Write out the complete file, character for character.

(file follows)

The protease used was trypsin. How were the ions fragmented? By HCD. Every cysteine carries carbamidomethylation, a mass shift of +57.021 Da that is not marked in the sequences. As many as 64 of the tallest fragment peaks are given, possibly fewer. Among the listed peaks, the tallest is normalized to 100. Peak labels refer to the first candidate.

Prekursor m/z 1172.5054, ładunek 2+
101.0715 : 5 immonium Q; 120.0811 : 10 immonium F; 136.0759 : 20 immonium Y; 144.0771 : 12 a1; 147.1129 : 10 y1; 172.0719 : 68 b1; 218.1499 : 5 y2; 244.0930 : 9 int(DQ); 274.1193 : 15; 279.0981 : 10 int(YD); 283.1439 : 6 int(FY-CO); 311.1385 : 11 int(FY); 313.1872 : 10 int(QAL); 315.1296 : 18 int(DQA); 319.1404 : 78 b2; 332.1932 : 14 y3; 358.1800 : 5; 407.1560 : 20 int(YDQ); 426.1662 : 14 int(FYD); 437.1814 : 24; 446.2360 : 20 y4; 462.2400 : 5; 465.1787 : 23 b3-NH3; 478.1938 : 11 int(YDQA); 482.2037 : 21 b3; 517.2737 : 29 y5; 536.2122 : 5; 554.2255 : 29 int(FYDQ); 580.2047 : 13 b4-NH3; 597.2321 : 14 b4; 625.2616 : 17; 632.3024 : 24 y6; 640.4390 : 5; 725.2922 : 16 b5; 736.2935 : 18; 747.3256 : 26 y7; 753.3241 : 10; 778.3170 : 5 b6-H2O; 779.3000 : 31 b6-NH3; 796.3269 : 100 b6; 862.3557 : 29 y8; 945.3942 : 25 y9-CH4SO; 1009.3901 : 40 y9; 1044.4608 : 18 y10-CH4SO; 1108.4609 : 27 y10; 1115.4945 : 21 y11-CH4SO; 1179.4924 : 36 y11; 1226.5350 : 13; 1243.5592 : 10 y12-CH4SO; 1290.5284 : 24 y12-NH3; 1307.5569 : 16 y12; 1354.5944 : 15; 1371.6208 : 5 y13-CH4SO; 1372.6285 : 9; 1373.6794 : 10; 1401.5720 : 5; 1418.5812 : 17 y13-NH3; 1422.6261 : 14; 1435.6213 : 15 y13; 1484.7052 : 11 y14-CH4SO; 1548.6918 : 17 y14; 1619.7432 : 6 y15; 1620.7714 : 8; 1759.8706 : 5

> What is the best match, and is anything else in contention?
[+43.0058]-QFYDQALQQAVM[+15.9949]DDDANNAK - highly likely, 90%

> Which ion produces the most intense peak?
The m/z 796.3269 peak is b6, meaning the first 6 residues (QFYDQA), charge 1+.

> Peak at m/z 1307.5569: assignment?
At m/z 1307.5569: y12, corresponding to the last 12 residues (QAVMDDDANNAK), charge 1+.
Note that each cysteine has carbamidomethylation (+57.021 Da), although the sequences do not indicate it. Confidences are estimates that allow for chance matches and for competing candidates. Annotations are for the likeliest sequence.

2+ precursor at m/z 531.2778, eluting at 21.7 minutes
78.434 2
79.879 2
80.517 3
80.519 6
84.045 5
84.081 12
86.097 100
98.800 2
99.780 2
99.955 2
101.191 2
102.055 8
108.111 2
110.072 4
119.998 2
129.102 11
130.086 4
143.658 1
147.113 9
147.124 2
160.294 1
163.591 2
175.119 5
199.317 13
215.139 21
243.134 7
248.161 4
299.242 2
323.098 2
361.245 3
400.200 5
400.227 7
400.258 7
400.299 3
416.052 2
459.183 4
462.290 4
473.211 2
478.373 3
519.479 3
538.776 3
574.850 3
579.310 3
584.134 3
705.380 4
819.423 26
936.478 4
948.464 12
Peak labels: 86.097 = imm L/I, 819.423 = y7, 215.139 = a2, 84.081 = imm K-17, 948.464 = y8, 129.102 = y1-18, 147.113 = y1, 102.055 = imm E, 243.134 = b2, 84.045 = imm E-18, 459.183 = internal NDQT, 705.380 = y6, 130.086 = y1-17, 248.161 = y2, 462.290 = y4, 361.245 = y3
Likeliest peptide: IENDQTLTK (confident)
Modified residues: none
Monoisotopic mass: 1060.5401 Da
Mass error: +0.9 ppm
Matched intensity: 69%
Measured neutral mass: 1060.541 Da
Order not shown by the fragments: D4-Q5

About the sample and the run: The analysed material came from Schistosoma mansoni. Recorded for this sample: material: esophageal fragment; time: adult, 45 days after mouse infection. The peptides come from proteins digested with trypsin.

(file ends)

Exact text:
The protease used was trypsin. How were the ions fragmented? By HCD. Every cysteine carries carbamidomethylation, a mass shift of +57.021 Da that is not marked in the sequences. As many as 64 of the tallest fragment peaks are given, possibly fewer. Among the listed peaks, the tallest is normalized to 100. Peak labels refer to the first candidate.

Prekursor m/z 1172.5054, ładunek 2+
101.0715 : 5 immonium Q; 120.0811 : 10 immonium F; 136.0759 : 20 immonium Y; 144.0771 : 12 a1; 147.1129 : 10 y1; 172.0719 : 68 b1; 218.1499 : 5 y2; 244.0930 : 9 int(DQ); 274.1193 : 15; 279.0981 : 10 int(YD); 283.1439 : 6 int(FY-CO); 311.1385 : 11 int(FY); 313.1872 : 10 int(QAL); 315.1296 : 18 int(DQA); 319.1404 : 78 b2; 332.1932 : 14 y3; 358.1800 : 5; 407.1560 : 20 int(YDQ); 426.1662 : 14 int(FYD); 437.1814 : 24; 446.2360 : 20 y4; 462.2400 : 5; 465.1787 : 23 b3-NH3; 478.1938 : 11 int(YDQA); 482.2037 : 21 b3; 517.2737 : 29 y5; 536.2122 : 5; 554.2255 : 29 int(FYDQ); 580.2047 : 13 b4-NH3; 597.2321 : 14 b4; 625.2616 : 17; 632.3024 : 24 y6; 640.4390 : 5; 725.2922 : 16 b5; 736.2935 : 18; 747.3256 : 26 y7; 753.3241 : 10; 778.3170 : 5 b6-H2O; 779.3000 : 31 b6-NH3; 796.3269 : 100 b6; 862.3557 : 29 y8; 945.3942 : 25 y9-CH4SO; 1009.3901 : 40 y9; 1044.4608 : 18 y10-CH4SO; 1108.4609 : 27 y10; 1115.4945 : 21 y11-CH4SO; 1179.4924 : 36 y11; 1226.5350 : 13; 1243.5592 : 10 y12-CH4SO; 1290.5284 : 24 y12-NH3; 1307.5569 : 16 y12; 1354.5944 : 15; 1371.6208 : 5 y13-CH4SO; 1372.6285 : 9; 1373.6794 : 10; 1401.5720 : 5; 1418.5812 : 17 y13-NH3; 1422.6261 : 14; 1435.6213 : 15 y13; 1484.7052 : 11 y14-CH4SO; 1548.6918 : 17 y14; 1619.7432 : 6 y15; 1620.7714 : 8; 1759.8706 : 5

> What is the best match, and is anything else in contention?
[+43.0058]-QFYDQALQQAVM[+15.9949]DDDANNAK - highly likely, 90%

> Which ion produces the most intense peak?
The m/z 796.3269 peak is b6, meaning the first 6 residues (QFYDQA), charge 1+.

> Peak at m/z 1307.5569: assignment?
At m/z 1307.5569: y12, corresponding to the last 12 residues (QAVMDDDANNAK), charge 1+.
Note that each cysteine has carbamidomethylation (+57.021 Da), although the sequences do not indicate it. Confidences are estimates that allow for chance matches and for competing candidates. Annotations are for the likeliest sequence.

2+ precursor at m/z 531.2778, eluting at 21.7 minutes
78.434 2
79.879 2
80.517 3
80.519 6
84.045 5
84.081 12
86.097 100
98.800 2
99.780 2
99.955 2
101.191 2
102.055 8
108.111 2
110.072 4
119.998 2
129.102 11
130.086 4
143.658 1
147.113 9
147.124 2
160.294 1
163.591 2
175.119 5
199.317 13
215.139 21
243.134 7
248.161 4
299.242 2
323.098 2
361.245 3
400.200 5
400.227 7
400.258 7
400.299 3
416.052 2
459.183 4
462.290 4
473.211 2
478.373 3
519.479 3
538.776 3
574.850 3
579.310 3
584.134 3
705.380 4
819.423 26
936.478 4
948.464 12
Peak labels: 86.097 = imm L/I, 819.423 = y7, 215.139 = a2, 84.081 = imm K-17, 948.464 = y8, 129.102 = y1-18, 147.113 = y1, 102.055 = imm E, 243.134 = b2, 84.045 = imm E-18, 459.183 = internal NDQT, 705.380 = y6, 130.086 = y1-17, 248.161 = y2, 462.290 = y4, 361.245 = y3
Likeliest peptide: IENDQTLTK (confident)
Modified residues: none
Monoisotopic mass: 1060.5401 Da
Mass error: +0.9 ppm
Matched intensity: 69%
Measured neutral mass: 1060.541 Da
Order not shown by the fragments: D4-Q5

About the sample and the run: The analysed material came from Schistosoma mansoni. Recorded for this sample: material: esophageal fragment; time: adult, 45 days after mouse infection. The peptides come from proteins digested with trypsin.